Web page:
K-12 Teaching and Learning From the UNC School of Education

Important Announcement about Online Courses and LEARN NC.

Important Message about LEARN NC

LEARN NC is evaluating its role in the current online education environment as it relates directly to the mission of UNC-Chapel Hill School of Education (UNC-CH SOE). We plan to look at our ability to facilitate the transmission of the best research coming out of UNC-CH SOE and other campus partners to support classroom teachers across North Carolina. We will begin by evaluating our existing faculty and student involvement with various NC public schools to determine what might be useful to share with you.

Don’t worry! The lesson plans, articles, and textbooks you use and love aren’t going away. They are simply being moved into the new LEARN NC Digital Archive. While we are moving away from a focus on publishing, we know it’s important that educators have access to these kinds of resources. These resources will be preserved on our website for the foreseeable future. That said, we’re directing our resources into our newest efforts, so we won’t be adding to the archive or updating its contents. This means that as the North Carolina Standard Course of Study changes in the future, we won’t be re-aligning resources. Our full-text and tag searches should make it possible for you to find exactly what you need, regardless of standards alignment.

About this photograph

Scientific Visualization Studio, NASA Goddard Space Flight Center.

Date created
November 5, 1999
This photograph copyright ©1999. public domain

See this photograph in context

  • Recent North Carolina: Primary sources and readings explore recent North Carolina (1975–present). Topics include politics, the economy, the environment, natural disasters, and increasing diversity. (Page 5.2)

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In the classroom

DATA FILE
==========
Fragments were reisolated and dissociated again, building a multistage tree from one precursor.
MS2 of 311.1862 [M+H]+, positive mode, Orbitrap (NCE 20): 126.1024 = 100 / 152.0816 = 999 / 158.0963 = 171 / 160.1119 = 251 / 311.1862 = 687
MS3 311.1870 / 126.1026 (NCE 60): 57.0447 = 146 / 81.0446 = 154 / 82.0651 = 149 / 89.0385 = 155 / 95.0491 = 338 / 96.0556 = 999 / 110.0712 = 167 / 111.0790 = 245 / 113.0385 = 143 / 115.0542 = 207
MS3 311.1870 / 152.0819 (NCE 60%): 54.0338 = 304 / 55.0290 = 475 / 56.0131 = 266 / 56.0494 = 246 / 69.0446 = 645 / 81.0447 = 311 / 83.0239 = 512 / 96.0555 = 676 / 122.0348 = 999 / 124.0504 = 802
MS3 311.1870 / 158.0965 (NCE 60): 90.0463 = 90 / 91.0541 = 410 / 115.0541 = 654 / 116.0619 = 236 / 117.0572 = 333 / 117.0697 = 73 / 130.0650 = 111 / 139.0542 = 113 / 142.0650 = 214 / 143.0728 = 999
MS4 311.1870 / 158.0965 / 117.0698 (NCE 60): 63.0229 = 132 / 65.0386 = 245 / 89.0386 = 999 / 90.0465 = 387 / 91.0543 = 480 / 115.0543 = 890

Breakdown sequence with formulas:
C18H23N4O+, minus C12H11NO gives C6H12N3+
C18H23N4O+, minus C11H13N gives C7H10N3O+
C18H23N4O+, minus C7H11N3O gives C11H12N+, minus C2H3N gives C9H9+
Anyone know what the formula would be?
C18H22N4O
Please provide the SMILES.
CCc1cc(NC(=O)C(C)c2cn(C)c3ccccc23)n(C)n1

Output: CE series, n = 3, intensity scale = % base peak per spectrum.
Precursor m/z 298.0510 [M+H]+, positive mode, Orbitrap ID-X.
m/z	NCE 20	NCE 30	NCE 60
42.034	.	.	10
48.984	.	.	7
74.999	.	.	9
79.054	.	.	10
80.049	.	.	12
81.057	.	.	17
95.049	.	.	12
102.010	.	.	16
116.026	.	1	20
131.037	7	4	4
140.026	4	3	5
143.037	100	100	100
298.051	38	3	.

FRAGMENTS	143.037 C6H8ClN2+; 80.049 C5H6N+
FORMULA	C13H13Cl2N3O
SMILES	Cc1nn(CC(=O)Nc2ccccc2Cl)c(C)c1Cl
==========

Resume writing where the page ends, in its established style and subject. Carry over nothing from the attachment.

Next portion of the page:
• See our collection of articles on visual literacy for ideas on using photographs meaningfully in the classroom.
this satellite image shows the sediment washed into the ocean from hurricane Floyd's rains

Sizes available: 2880×1944 | 300×203

This satellite image, from Landsat 7, shows the sediment washed into the ocean from Hurricane Floyd’s rains.

A NASA oceanographer, using spaceborne technologies to study the effects of Hurricane Floyd, has seen indications that there may be significant impacts on the marine food chain along the North Carolina coast due to extensive rainfall in the region.

“Following Hurricane Floyd, record-breaking rains continued to soak the area, washing mountains of sediment and waste into the water system. Now rivers and tributaries along the Atlantic are choked and major ecological changes are happening,” said Gene Feldman, of NASA’s Goddard Space Flight Center, Greenbelt, Maryland.

“Periodically, levels of dissolved oxygen in the water have dropped dramatically as organic matter decomposes, and aquatic life has been threatened in dozens of estuaries and peripheral habitats, commonly referred to as ‘dead zones.’ The current changes in the area may have lasting repercussions for hundreds of thousands of people,” he said.